Tips for New Moms: Three Steps for Sanity
In the sleep-deprived haze of baby care, most couples settle for the easiest solution Mom's breast and comfort instead of ensuring that the baby associates Dad with comfort, too. Unless early on you started leaving Chloe with Dad for several hours at a time, neither duckling nor man with ruffled feathers will now be comfortable in a pond without you. In this way, the combo of child dependence and underdeveloped Dad is often the death knell of equal parenting.
Despite how well babyhood trained you, couples can renegotiate and share more responsibilities. Truth is most husbands and fathers are willing to help more but they simply do not know how to carve a role out for themselves. From lack of either nature or nurture, guys don't look at an empty table and perceive it the way women do: that the table needs placemats, napkins, silverware, and glassware for a meal. Nor do they look at a baby's snot-covered face and immediately conjure, "I should get a tissue!" Men's brains don't work that way, and women are cursed with a mind for detail, so experts tell us that wives often have to detail to their mates what needs doing.
Tell Him What You Need Him to Do
You don't have to nag. Just state what you need. All these months, perhaps even years, you thought your spouse was a slug or a jerk, either neglecting or assuming you would set the table or wipe the nose. When cognitively, he really did need you to say, in the same firm but positive voice you'd use to teach your kids: "Honey, please set the table with placemats, napkins, silverware, and cups." Or, "Sweetheart, please get a tissue and wipe the baby's schnozz."
Again the way you would with a three-year-old, remark afterward, "Great job setting the table!" or "Don't you feel good, having met your baby's need for mucous relief?" You're seething that he hasn't lifted a finger for years, but if you want him to start, you have to coddle him.
Tag Teams and Other Methods
Other tried-and-true methods my mommy friends recommend? Prioritize your most pressing household needs and then divvy up duties based on jobs you can stomach, and those that he can bear. Trade off, do together, or hire help for the items neither of you cares to do.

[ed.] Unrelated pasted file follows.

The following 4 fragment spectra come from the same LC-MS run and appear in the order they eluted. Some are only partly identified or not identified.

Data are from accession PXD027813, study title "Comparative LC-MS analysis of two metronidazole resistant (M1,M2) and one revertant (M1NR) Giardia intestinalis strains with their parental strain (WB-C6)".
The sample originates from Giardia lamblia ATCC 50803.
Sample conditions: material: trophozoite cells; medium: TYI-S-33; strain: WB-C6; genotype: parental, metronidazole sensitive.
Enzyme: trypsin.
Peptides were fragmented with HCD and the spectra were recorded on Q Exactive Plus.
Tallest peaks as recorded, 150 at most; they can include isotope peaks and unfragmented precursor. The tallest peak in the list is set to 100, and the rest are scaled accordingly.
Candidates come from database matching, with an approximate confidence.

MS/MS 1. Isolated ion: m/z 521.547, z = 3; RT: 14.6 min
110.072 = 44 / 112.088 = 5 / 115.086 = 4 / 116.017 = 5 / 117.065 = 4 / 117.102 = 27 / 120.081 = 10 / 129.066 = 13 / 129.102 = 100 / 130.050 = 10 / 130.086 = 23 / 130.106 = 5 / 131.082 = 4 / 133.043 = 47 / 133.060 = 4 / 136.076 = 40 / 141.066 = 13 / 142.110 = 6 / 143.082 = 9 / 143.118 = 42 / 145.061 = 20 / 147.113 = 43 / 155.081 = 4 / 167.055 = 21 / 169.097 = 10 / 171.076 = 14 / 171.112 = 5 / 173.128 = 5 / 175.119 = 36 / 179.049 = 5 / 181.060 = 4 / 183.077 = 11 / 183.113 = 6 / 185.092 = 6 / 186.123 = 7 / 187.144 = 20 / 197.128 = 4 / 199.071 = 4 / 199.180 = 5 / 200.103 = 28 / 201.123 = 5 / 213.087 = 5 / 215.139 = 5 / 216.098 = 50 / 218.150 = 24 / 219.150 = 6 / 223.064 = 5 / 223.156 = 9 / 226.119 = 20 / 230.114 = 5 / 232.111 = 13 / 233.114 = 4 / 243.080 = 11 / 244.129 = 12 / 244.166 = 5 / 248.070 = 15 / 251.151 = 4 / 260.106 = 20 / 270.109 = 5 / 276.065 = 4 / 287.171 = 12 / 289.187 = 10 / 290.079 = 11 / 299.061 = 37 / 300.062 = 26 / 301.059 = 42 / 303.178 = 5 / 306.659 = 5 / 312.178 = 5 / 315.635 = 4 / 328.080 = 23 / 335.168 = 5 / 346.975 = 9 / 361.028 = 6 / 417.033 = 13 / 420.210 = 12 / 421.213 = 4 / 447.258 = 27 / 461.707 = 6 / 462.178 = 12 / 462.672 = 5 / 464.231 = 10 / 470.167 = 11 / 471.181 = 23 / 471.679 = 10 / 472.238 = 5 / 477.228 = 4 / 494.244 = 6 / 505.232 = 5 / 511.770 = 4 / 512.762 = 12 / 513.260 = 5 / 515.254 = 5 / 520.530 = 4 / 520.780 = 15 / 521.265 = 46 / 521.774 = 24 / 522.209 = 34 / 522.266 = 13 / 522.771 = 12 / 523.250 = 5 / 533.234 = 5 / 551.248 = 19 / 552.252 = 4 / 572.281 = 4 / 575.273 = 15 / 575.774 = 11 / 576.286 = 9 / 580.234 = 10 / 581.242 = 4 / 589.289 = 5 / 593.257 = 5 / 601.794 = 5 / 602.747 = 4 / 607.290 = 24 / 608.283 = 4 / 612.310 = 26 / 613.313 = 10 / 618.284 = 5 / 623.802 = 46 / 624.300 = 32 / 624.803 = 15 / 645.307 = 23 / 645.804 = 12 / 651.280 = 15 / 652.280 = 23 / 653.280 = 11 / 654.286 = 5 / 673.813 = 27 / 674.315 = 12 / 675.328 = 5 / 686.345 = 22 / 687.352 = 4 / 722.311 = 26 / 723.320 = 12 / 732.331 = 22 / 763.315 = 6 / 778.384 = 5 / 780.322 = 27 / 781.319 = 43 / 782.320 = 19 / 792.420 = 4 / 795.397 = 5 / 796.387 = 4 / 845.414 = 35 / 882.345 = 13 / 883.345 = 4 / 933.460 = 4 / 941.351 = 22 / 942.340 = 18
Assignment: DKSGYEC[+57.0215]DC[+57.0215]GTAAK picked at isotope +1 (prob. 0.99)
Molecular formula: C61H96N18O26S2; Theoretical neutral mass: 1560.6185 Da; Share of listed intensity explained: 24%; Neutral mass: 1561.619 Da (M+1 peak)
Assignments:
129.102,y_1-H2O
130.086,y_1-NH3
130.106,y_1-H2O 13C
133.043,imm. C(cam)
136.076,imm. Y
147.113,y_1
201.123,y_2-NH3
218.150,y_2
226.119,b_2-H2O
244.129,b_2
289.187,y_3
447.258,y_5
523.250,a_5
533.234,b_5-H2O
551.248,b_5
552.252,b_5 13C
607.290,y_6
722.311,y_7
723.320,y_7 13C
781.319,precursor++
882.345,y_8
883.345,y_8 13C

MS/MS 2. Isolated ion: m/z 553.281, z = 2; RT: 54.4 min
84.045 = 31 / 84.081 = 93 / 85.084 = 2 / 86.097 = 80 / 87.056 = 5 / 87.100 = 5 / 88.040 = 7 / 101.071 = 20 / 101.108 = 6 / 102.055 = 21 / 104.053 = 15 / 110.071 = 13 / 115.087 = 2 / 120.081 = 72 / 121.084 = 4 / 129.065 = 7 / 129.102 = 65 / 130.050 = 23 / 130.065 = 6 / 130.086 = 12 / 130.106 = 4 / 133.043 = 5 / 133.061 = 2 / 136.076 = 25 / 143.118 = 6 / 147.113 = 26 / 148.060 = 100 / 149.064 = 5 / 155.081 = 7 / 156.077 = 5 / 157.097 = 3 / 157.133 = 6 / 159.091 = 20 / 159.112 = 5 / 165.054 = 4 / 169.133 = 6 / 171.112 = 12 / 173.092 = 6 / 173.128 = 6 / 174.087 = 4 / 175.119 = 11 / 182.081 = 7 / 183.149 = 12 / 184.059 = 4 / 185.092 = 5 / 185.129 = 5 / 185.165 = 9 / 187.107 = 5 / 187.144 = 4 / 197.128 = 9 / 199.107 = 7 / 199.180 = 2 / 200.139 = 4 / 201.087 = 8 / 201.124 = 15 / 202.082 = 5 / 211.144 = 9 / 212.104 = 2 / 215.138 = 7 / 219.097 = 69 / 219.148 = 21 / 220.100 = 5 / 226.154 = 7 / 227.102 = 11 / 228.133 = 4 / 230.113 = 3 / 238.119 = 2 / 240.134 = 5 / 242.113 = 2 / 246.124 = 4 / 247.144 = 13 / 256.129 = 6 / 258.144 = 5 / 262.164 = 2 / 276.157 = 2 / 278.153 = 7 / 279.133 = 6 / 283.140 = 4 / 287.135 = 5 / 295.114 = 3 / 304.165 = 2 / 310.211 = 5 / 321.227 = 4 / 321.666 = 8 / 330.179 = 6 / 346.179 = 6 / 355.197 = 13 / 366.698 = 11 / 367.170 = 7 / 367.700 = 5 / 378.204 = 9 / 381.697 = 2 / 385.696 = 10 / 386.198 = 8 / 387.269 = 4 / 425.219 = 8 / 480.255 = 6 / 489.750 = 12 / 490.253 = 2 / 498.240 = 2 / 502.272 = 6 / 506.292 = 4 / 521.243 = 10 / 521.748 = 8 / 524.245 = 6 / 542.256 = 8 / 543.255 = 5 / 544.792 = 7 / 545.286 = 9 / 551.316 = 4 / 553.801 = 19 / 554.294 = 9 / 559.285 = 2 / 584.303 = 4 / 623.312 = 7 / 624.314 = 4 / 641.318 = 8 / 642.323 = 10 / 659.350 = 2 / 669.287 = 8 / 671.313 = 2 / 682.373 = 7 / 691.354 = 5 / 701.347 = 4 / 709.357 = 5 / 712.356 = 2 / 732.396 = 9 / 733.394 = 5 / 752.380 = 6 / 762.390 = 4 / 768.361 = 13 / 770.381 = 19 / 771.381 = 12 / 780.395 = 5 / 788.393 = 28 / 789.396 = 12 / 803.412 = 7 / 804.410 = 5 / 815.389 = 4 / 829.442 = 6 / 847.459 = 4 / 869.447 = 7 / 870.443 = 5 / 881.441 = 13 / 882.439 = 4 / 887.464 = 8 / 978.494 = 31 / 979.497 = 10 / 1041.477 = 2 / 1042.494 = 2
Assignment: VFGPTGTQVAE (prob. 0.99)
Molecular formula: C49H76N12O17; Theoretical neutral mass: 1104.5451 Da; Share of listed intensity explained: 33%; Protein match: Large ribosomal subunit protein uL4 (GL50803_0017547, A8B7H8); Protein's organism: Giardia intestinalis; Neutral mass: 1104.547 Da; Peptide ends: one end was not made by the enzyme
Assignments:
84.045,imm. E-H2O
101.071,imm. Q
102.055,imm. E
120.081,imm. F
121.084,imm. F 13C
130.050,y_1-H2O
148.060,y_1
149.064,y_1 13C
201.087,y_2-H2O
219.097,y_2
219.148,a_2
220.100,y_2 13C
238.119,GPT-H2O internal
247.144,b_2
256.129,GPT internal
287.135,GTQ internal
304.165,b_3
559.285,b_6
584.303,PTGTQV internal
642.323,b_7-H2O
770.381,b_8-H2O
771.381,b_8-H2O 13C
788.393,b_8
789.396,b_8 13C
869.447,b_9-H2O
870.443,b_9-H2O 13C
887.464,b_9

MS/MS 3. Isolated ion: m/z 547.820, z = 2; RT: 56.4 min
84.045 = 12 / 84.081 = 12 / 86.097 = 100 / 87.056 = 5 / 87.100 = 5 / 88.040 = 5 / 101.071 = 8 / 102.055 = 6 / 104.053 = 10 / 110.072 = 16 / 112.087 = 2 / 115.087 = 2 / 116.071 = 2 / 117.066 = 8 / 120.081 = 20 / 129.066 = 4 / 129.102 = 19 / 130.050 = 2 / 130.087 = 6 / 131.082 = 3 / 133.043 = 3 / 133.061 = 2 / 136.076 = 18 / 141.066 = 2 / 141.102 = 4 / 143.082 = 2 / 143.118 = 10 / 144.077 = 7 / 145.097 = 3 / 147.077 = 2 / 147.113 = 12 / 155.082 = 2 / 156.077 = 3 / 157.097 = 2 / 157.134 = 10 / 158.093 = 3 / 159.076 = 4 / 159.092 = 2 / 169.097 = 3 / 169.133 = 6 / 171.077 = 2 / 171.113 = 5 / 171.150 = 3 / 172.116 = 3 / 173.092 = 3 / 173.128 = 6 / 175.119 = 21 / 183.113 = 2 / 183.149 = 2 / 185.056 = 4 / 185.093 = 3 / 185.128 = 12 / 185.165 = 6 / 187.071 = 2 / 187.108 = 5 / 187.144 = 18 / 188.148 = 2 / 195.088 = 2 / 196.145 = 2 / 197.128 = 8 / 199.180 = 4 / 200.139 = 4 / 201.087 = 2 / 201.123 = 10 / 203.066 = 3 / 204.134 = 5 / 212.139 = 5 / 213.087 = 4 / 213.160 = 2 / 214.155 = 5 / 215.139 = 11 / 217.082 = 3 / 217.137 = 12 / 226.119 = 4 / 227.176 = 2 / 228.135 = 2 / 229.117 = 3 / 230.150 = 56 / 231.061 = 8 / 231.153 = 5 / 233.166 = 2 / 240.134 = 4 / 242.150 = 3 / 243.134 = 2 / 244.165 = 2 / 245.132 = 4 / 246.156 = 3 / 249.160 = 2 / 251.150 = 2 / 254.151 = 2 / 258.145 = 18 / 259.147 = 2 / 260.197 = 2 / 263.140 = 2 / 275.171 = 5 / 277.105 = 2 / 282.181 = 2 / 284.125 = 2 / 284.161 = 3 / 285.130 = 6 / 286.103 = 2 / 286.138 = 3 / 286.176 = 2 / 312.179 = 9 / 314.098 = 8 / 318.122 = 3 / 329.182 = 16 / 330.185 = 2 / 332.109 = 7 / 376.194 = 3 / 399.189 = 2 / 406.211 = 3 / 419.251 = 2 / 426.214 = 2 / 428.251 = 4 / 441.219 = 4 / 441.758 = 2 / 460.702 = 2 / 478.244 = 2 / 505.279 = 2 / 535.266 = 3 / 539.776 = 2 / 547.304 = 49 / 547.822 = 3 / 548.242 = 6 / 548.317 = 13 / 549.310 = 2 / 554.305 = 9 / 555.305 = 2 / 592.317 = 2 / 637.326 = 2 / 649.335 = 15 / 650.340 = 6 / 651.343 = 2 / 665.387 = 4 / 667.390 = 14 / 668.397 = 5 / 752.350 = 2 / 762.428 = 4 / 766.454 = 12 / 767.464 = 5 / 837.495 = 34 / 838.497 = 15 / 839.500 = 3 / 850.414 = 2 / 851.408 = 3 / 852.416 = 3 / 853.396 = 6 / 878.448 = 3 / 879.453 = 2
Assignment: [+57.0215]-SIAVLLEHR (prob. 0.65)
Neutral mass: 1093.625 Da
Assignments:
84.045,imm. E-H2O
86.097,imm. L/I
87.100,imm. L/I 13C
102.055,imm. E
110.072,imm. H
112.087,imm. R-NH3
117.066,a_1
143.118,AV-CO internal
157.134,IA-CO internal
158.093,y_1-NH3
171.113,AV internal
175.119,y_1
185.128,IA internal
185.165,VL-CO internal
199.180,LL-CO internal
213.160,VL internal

In child care, adopt a tag-team approach, in which he gets to play golf on Saturday mornings if you get Sunday evening for a movie with friends. If you have a couple little darlings, split errands so that each parent has only to tend to one child.
Enlist Your Tike
As early as appropriate, get your child involved with chores or meal preparation. Busy moms often forget to delegate as their charges grow and become more capable. Yet, two-year-olds get a kick out of wiping countertops and spritzing plants, and three-year-olds can be champion wastebasket-emptiers and clean diaper-fetchers. Of course, research demonstrates that kids help out more in families in which fathers chip in on household chores so there's more grist for the man-helping mill.
Renegotiate with the Help of a Therapist
The floor dropped out from under a friend of mine three years into parenthood. It was the middle of the night, one of several in a series in which Carole Ann had to awaken to strip her daughter's soaked sheets and remake the bed. Carole Ann's husband stayed in bed, rationalizing that he had never felt the rush his wife did to get their toddler out of diapers. "The full weight of my anger and resentment hit that night," Carole Ann remembers. "The marriage I had expected to be a partnership was a farce."
As a result, potty training was put off in favor of marriage therapy. And today, with three daughters and a swing set that keeps the kids occupied while Mom and Dad sneak away for a "quickie" in the bathroom, Carole Ann's marriage is all grown-up and contented again.
Nearly half of the couples I talked to for this book have taken their turn on a counselor's couch, and many of them credit it with saving their marriage from the anger that threatened to consume it. As one mom told me, "Our counselor helped us listen to each other and appreciate that both of us felt aggrieved. She urged us not to resort to fifty-fifty thinking but to acknowledge that both of us were giving 80 percent. With the stresses of early parenthood, way too much was being asked of both of us."
More on: Adjusting to New Motherhood
From What No One Tells the Mom by Marg Stark. Copyright © 2005. Used by arrangement with Penguin Group (USA) Inc.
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